** Abstract: **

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A. L. Hazel & M. Heil (2005) Surface-tension-induced buckling of
liquid-lined elastic tubes -- a model for pulmonary airway closure.
*Proceedings of the Royal Society* **461**
1847-1868.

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We use a fully-coupled, three-dimensional, finite-element method to
study the evolution of the surface-tension-driven instabilities
of a liquid layer that lines an elastic tube, a simple model for
pulmonary airway closure. The equations of large-displacement
shell theory are used to describe the deformations of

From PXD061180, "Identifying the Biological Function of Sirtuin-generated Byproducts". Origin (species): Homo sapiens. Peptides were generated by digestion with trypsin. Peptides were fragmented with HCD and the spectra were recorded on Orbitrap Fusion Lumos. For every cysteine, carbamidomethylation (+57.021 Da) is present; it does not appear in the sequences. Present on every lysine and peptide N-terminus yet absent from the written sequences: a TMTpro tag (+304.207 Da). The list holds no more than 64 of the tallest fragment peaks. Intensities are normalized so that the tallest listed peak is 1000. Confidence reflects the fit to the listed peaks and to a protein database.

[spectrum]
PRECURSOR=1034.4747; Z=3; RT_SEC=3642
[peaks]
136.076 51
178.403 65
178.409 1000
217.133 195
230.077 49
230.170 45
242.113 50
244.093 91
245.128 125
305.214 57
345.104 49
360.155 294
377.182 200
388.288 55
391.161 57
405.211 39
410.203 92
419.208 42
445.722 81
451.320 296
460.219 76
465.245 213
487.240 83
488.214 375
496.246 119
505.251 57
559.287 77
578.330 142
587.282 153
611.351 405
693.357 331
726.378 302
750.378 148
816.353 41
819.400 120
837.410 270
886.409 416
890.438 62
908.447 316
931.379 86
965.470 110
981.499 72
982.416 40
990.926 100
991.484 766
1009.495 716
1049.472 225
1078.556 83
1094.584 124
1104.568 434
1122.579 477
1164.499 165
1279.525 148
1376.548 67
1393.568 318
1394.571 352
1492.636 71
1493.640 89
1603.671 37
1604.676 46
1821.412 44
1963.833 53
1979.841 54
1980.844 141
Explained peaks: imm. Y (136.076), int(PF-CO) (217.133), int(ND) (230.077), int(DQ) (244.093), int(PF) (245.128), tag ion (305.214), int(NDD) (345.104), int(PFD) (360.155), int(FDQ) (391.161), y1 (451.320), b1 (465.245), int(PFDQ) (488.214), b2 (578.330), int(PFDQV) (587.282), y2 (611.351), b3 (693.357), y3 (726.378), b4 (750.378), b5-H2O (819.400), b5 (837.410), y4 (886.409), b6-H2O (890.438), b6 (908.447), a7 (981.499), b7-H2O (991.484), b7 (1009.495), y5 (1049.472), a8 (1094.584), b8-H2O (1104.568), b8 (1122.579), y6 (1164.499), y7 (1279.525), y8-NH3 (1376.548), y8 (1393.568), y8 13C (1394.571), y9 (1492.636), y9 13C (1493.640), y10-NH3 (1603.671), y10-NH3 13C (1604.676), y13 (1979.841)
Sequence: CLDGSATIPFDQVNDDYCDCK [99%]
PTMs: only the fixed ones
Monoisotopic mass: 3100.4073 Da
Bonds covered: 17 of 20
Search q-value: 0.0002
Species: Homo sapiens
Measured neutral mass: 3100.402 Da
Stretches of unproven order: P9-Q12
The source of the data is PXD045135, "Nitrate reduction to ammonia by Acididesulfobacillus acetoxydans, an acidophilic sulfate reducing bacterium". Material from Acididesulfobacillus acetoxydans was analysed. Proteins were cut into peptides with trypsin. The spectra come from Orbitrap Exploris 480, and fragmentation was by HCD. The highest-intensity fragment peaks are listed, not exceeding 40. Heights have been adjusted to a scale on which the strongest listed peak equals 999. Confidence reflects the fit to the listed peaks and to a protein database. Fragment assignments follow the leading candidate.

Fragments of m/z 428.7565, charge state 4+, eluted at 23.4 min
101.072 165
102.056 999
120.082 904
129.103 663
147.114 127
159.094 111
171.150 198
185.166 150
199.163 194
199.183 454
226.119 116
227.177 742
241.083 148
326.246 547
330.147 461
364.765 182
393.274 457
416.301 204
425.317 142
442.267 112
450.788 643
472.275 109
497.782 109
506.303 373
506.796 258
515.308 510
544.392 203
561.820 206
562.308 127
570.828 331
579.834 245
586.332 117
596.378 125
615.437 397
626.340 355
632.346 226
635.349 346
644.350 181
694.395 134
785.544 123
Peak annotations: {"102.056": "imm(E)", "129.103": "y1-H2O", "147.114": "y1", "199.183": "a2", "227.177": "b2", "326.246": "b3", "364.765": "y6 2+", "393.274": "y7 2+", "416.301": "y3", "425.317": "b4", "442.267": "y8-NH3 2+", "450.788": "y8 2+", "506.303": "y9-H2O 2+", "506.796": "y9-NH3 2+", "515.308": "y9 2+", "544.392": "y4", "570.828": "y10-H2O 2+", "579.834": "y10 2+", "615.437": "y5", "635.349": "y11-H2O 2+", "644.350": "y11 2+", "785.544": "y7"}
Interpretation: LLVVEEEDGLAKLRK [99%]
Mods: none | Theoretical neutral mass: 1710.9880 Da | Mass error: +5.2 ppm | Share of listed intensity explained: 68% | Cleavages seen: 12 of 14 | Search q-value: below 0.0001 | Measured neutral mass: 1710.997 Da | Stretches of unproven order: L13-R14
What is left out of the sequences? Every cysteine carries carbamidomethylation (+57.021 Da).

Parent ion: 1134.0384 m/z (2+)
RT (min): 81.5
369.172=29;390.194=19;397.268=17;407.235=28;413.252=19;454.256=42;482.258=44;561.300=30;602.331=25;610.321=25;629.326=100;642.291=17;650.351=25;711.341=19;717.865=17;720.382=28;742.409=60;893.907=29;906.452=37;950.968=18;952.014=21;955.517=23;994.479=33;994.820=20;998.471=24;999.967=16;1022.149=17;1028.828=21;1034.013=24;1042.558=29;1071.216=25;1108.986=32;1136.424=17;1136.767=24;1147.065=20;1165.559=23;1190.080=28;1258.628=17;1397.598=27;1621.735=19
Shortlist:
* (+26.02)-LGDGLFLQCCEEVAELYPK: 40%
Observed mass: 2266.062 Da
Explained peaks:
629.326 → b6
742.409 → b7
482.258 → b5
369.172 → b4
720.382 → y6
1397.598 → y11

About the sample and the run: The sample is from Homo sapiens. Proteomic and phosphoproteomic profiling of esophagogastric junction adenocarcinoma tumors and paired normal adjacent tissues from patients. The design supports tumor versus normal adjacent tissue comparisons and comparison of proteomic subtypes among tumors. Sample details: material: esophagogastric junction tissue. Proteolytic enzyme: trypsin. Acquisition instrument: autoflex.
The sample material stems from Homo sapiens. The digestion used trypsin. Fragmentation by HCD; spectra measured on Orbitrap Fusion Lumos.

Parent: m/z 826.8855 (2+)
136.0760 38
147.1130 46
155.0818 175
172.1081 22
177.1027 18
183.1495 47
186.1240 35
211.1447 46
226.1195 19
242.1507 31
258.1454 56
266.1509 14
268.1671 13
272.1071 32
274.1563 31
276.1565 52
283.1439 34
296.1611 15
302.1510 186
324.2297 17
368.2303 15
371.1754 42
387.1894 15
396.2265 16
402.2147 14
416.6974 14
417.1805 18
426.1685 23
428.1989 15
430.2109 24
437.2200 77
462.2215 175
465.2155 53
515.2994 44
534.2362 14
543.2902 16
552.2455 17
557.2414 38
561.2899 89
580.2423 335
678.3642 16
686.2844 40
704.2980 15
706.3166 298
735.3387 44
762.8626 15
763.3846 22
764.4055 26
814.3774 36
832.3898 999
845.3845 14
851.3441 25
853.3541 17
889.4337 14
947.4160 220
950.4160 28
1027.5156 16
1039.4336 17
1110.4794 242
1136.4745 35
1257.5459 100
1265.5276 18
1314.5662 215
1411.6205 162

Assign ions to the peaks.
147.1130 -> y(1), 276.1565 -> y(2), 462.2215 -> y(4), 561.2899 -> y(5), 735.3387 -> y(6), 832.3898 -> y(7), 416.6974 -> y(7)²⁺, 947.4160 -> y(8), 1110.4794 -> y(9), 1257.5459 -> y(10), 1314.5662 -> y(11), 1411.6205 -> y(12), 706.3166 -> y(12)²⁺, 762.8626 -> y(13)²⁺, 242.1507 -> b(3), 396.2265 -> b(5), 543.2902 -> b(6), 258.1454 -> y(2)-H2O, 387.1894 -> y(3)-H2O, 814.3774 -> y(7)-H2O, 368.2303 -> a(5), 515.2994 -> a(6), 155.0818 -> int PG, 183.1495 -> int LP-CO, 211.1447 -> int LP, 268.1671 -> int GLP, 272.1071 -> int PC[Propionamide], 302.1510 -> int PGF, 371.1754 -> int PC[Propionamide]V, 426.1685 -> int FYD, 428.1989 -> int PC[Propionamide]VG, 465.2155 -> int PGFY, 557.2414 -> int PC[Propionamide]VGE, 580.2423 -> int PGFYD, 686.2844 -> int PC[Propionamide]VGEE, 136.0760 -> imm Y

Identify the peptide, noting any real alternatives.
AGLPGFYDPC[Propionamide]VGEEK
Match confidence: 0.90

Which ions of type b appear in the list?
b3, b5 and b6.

the tube and are coupled to the Navier--Stokes equations, describing
the motion of the liquid.

The liquid layer is susceptible to a capillary instability, whereby
an initially uniform layer can develop a series of axisymmetric
peaks and troughs, analogous to the classical instability
that causes liquid jets to break up into droplets. For sufficiently
high values of the liquid's surface tension,
relative to the bending stiffness of the tube, the additional
compressive load induced by the development of the axisymmetric
instability can induce non-axisymmetric buckling of the tube wall.
Once the tube has buckled, a strong
destabilising feedback between the fluid and solid mechanics leads to an
extremely rapid further collapse and occlusion of the gas-conveying core of
the tube by the liquid. We find that such occlusion
is possible even when the volume of the liquid is too small to
form an occluding liquid bridge in the axisymmetric tube.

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